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Floppies left out of the storage race

technofile  by al fasoldt

Columns and commentaries in a life-long dance with technology

Simple gray rule

Floppies left out of the storage race 

By Al Fasoldt

Copyright © 1990, The Syracuse Newspapers

A few months ago I rented a garage-sized storage room because I had run out of space to keep things. The smaller shed I had been using was packed higher than I could reach.

The idea, of course, was to take everything out of the small shed and put it in the big one. Then I could stop renting the small shed and everything would be in one place, with lots of space to spare.

How I could have been so naive is hard to figure out. It didn't take long to fill up the the bigger shed with new things that I had to store. The smaller shed is still waiting for relief, its walls bulging. And I'm now paying for two storage areas every month.

AS I look back, I can see that I was the victim of an ancient syndrome. It goes something like this: You always have fewer places to store things than you have things to store.

Put another way, the axiom looks familiar to clerks and computer users all over the world: We always need more storage space than we have. Filing cabinets and floppy discs fill up very quickly, and we end up with entire rooms and entire hard-disc mechanisms full of paperwork or computer data.

And then we find we need more storage, and the process repeats itself.

Many large corporations and such federal agencies as the National Archives have learned that the only way to cope with this syndrome is to think big each time more storage space is needed. Instead of adding a few large rooms for document storage, they add a few large buildings.

They've also learned that computer information that had been stored on big reels of tape can be placed instead on small laser discs, which can each hold billions and billions of data bytes.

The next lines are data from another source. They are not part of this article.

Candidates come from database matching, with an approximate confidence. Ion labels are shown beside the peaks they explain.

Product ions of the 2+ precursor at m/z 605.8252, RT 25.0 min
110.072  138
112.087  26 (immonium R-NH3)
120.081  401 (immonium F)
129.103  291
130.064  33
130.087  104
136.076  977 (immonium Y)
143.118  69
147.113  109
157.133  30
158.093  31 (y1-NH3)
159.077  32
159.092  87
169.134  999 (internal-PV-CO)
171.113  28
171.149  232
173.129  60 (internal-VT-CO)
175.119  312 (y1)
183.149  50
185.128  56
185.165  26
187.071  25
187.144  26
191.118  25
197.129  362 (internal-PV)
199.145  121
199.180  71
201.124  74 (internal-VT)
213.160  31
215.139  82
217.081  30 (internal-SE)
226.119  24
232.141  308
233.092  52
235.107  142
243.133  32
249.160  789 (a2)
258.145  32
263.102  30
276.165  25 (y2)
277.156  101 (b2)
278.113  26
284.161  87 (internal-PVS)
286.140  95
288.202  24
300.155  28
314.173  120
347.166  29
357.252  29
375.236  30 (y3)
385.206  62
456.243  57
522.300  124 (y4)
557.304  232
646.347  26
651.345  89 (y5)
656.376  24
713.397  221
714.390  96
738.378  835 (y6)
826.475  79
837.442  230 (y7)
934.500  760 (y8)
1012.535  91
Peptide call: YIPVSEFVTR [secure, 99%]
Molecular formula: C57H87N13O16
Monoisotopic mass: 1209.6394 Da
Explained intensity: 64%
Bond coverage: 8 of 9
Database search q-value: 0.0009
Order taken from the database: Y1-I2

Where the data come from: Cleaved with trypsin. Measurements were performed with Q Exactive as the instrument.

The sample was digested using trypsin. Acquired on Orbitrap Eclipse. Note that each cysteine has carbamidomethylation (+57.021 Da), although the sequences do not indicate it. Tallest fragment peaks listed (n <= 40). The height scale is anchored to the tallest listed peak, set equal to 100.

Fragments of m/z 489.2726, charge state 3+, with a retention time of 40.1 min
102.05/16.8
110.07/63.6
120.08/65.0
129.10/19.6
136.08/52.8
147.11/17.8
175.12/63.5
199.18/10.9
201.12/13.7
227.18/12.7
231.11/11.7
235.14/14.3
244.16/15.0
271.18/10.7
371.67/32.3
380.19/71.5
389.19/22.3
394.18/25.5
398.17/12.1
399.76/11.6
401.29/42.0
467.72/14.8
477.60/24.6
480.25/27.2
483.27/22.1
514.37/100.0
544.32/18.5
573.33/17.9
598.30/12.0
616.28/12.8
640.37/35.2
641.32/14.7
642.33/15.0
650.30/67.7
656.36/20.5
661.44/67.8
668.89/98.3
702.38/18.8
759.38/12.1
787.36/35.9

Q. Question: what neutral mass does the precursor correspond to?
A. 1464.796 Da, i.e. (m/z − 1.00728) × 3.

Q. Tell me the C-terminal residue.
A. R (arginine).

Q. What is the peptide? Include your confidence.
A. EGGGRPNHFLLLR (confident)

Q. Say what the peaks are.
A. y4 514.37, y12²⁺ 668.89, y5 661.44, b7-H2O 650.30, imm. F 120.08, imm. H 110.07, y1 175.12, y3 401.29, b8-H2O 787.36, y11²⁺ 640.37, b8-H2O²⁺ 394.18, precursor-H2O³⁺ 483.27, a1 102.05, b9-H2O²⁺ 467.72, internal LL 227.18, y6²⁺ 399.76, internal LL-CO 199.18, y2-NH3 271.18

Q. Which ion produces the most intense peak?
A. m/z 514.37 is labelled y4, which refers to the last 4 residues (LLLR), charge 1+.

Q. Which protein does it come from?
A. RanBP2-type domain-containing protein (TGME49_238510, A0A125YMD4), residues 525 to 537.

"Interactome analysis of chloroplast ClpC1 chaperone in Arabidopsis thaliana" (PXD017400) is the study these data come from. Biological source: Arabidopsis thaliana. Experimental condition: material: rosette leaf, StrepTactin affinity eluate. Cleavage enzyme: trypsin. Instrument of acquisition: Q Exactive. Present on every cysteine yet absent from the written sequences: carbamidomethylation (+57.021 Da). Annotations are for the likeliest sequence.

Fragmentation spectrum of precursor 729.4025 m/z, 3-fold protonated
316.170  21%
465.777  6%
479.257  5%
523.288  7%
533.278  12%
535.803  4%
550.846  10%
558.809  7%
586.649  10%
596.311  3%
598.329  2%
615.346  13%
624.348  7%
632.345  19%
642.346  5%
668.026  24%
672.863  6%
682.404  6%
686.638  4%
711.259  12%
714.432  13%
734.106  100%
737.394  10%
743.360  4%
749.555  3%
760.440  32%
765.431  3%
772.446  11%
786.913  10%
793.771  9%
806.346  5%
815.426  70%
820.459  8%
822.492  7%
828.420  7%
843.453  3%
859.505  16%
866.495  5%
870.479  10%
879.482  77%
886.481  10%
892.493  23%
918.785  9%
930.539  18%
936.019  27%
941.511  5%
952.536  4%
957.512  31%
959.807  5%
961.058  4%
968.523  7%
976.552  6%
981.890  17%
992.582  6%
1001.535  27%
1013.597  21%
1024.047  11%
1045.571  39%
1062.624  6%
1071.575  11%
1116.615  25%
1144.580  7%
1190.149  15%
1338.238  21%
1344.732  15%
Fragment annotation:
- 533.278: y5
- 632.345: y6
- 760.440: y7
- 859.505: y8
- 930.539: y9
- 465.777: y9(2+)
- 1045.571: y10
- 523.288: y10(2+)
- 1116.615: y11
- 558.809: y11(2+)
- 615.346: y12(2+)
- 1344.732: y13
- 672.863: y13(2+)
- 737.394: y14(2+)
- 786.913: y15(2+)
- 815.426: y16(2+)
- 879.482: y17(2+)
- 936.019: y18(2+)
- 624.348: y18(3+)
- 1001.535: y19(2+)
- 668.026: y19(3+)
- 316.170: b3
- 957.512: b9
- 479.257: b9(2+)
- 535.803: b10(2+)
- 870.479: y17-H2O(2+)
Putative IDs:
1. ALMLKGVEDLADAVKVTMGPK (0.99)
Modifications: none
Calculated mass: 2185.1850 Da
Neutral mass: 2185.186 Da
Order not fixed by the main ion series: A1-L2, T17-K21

This holds a lot of promise for ordinary computer users, because we will soon be able to afford the same type of erasable laser discs that the big companies are starting to use. Right now they cost many thousands of dollars, but in a year or two they'll probably come down to a normal price range.

But computer laser discs aren't made to replace floppy discs. Floppies, which are cheap plastic discs coated with magnetic powder, have not kept pace with other computer storage devices. Five years ago they seemed too limited in their storage capacity, and today they seem even more so.

I'd love to report that floppy discs are about to join the revolution in mass storage, but the latest news from Japan has made me pessimistic. Trade publications from Japan, which is the center of technology for disc-drive manufacturing, say that the Japanese have virtually abandoned plans to introduce large-capacity floppy discs.

They had been working on floppies that could hold 10 to 20 times the amount of data that current floppy discs hold. A couple of American companies had already achieved the same thing, but all manufacturingówhether of a Japanese design or the American designsówould be done in Japan or one of the Pacific Rim countries anyway. This, in turn, meant that the Japanese would rather come up with their own product than make something that had been designed elsewhere.

But the timidity of the world's largest computer manufacturer apparently has derailed the Japanese super-floppy research. Industry insiders told the Japanese a few months ago that IBM had decided not to switch to super-floppies for its next-generation PCs, and so the Japanese reportedly have already geared up to manufacture the IBM design.

IBM'S new format provides only twice as much storage as current high-density discs. Total capacity will be 2.8 megabytes, about one-seventh the capacity of most of the rival super-floppy designs.

IBM's decision won't kill off the hopes of the floppy-drive researchers, but it is almost certain to keep them out of the largest market. All major PC manufacturers are expected to add the same type of drives as IBM.

It's possible that redesigned super floppies can be made to be compatible with the new IBM format—switching to the 2.8-megabyte mode when necessary—but research on that possibility has hardly begun.

That means IBM's approach will have a head start. And that, in turn, means that we're probably not going to be any closer to a solution to our day-to-day computer storage crunch in a year or two than we are now.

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